371946 Pretreatment and Fractionation of Corn Stover Using Low Moisture Anhydrous Ammonia (LMAA)

Wednesday, November 19, 2014
Galleria Exhibit Hall (Hilton Atlanta)
Roent Dune Cayetano1, Gyong Gil Lee1, Rubee koju Shrestha1, Nhuan P. Nghiem2, Kurt A. Rosentrater3 and Tae Hyun Kim4, (1)Environmental Engineering, Kongju National University, Cheonan, South Korea, (2)Sustainable Biofuels and Co-products, USDA-ARS-ERRC, Wyndmoor, PA, (3)Agricultural and Biosystems Engineering, Iowa State University, Ames, IA, (4)Department of Environmental Engineering, Kongju National University, Cheonan, Chungnam, South Korea

An effective pretreatment method with minimal use of water and chemical has previously been developed, termed as low moisture anhydrous ammonia (LMAA). In brief, corn stover with ~50% moisture was contacted with anhydrous ammonia in a batch reactor under mild reaction conditions. After the aforementioned ammoniation step, a simple pretreatment step at moderate temperatures (60–90°C) for 72–120 h was followed. This two-stage pretreatment without an additional washing step enhanced enzymatic saccharification and fermentation yields, significantly. Corn stover, lignocellulosic biomass, has been considered as a valuable and abundant source of sugars and hydrocarbons if near complete fractionation can be achieved in the biorefinery facility. In this study, corn stover was treated using anhydrous ammonia by LMAA and a fractionation process of pretreated biomass was investigated to recover both sugars and lignin. After enzymatic processing of corn stover using both cellulase and hemicellulose, solid residue contains mostly lignin, which can be used for production of value-added product. Samples were subjected to the enzymatic digestibility test and fermentation test using simultaneous saccharification and fermentation (SSF). This reports the various effects of treatment pertinent to sugar recovery, chemical compositional changes, improved enzymatic digestibility and fermentability.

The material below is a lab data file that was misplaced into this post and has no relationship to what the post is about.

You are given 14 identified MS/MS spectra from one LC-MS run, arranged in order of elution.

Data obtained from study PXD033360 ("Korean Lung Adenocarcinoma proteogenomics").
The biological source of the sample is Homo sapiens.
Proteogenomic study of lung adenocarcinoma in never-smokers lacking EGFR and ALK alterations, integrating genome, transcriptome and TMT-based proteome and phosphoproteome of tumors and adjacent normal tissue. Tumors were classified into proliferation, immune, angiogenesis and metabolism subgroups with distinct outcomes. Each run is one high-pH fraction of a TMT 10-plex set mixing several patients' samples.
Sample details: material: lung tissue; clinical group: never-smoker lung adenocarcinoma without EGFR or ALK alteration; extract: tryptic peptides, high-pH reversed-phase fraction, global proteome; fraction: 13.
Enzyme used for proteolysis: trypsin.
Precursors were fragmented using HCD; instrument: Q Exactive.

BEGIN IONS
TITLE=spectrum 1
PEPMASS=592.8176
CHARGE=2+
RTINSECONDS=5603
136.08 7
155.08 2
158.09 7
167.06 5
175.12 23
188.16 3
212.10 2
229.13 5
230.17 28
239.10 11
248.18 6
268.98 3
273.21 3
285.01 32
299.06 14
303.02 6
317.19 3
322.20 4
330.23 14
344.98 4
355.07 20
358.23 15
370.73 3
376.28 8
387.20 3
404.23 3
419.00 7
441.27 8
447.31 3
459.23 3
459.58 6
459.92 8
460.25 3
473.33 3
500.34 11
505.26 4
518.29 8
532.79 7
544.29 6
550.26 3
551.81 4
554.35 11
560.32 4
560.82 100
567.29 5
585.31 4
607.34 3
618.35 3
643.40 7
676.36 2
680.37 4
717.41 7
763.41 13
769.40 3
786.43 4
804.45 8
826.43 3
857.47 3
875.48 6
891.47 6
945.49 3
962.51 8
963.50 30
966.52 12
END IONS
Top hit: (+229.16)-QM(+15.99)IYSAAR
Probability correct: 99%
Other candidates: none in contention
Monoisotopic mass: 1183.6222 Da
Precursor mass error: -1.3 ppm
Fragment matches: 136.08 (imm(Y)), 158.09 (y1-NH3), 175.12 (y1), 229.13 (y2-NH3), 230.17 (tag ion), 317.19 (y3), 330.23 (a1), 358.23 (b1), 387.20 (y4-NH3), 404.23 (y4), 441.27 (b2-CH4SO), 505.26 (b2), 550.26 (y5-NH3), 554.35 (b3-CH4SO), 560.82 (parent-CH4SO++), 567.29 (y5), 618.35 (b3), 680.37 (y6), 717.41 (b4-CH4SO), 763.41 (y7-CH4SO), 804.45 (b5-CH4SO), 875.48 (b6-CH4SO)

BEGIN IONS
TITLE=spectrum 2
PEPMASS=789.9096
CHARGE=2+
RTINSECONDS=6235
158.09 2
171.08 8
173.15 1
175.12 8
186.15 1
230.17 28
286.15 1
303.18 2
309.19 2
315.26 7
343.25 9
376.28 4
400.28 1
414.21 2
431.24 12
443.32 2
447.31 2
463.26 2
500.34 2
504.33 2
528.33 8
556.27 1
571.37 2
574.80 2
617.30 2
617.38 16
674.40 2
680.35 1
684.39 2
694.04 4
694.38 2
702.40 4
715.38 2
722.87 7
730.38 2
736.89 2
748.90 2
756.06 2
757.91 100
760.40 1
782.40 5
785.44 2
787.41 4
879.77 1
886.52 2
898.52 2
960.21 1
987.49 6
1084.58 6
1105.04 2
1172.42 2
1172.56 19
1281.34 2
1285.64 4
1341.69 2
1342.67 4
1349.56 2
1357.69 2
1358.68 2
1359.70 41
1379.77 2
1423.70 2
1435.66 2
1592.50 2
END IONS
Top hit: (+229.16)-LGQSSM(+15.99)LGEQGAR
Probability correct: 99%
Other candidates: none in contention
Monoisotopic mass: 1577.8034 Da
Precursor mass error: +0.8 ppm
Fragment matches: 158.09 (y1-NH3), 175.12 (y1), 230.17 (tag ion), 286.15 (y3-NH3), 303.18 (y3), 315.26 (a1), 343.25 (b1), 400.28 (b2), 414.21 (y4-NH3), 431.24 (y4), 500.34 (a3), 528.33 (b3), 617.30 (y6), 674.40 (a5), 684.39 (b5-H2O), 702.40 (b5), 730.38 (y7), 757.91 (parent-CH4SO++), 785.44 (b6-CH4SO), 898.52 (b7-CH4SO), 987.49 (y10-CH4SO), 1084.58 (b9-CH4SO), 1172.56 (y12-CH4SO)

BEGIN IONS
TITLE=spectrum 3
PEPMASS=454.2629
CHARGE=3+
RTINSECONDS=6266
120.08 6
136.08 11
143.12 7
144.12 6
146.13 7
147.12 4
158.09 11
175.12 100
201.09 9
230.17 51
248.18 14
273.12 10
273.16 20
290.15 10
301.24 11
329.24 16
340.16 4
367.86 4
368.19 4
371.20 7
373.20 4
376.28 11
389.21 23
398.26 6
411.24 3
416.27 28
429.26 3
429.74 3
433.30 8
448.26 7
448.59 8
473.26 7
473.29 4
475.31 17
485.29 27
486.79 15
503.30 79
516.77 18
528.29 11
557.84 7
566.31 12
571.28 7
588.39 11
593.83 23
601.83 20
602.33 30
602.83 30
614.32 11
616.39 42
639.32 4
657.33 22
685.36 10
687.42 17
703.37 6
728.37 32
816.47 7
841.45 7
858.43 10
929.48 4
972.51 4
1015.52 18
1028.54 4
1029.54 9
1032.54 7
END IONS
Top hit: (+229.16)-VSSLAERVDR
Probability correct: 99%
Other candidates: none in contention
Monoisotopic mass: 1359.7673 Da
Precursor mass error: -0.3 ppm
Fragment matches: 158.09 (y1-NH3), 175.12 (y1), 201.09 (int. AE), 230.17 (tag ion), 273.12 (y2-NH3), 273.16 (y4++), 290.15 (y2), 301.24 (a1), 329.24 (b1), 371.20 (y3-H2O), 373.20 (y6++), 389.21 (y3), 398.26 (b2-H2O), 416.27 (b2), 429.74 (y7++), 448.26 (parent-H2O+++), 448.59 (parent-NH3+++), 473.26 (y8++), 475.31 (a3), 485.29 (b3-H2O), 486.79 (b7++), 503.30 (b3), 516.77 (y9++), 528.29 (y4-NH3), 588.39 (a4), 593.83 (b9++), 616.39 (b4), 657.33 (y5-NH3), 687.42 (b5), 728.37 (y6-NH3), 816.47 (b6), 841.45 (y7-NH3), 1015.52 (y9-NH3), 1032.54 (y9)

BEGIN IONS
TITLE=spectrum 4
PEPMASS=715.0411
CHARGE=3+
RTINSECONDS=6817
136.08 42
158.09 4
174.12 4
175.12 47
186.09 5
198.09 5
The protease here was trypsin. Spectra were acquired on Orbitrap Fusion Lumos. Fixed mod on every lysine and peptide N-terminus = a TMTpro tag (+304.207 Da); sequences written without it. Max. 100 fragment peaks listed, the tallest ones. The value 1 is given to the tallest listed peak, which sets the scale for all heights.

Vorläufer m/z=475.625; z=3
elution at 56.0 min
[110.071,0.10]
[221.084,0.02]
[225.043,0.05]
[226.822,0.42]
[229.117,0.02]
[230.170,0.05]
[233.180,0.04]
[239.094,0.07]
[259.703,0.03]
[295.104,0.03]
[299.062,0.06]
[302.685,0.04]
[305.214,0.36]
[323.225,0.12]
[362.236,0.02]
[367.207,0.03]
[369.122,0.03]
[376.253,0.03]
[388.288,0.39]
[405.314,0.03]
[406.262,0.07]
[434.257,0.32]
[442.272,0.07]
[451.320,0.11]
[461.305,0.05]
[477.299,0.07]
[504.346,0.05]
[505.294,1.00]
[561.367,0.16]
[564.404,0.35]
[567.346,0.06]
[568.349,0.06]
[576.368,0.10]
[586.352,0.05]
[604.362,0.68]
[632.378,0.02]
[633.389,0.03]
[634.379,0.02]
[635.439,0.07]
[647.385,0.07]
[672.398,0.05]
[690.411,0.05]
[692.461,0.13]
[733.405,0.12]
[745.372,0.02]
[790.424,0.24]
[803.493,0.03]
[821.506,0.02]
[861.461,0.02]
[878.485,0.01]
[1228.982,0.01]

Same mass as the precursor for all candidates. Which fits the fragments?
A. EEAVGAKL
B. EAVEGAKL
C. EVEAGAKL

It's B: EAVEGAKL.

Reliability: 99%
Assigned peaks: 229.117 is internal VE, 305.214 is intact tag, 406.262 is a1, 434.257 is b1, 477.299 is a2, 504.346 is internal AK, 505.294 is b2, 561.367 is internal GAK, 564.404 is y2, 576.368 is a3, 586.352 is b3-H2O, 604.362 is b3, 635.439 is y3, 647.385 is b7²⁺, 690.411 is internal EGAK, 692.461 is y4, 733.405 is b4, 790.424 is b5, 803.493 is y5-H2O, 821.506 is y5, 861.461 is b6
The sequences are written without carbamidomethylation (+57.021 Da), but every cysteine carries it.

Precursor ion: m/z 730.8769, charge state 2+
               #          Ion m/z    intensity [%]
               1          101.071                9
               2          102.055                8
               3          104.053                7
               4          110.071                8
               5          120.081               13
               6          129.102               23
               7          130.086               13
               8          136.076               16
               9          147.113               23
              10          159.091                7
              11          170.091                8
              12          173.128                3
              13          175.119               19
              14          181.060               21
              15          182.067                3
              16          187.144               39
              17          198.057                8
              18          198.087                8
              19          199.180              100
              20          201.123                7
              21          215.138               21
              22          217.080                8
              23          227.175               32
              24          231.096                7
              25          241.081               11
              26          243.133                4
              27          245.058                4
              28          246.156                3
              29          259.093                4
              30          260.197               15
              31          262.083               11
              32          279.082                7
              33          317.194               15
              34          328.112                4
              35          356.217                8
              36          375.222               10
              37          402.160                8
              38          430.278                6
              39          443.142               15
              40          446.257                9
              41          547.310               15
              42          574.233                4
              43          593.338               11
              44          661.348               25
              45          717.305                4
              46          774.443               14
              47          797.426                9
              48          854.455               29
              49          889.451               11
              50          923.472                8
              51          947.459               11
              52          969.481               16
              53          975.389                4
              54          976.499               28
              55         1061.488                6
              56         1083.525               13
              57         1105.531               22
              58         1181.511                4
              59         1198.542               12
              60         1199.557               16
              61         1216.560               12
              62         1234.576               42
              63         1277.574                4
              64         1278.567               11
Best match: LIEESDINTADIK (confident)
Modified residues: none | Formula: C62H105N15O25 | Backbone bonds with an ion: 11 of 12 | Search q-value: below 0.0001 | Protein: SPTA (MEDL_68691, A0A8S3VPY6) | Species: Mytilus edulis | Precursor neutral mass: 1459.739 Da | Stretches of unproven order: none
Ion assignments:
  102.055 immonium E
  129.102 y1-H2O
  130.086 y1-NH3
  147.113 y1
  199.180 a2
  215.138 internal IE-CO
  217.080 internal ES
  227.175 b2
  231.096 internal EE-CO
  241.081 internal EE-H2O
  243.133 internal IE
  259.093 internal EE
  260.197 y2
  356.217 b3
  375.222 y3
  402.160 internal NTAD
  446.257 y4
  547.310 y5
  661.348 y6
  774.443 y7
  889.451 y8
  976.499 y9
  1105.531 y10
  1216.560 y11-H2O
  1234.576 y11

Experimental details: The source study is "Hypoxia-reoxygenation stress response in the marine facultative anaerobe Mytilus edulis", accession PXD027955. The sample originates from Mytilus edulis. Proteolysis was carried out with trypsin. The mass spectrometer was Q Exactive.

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See more of this Session: Poster Session: Sustainability and Sustainable Biorefineries
See more of this Group/Topical: Sustainable Engineering Forum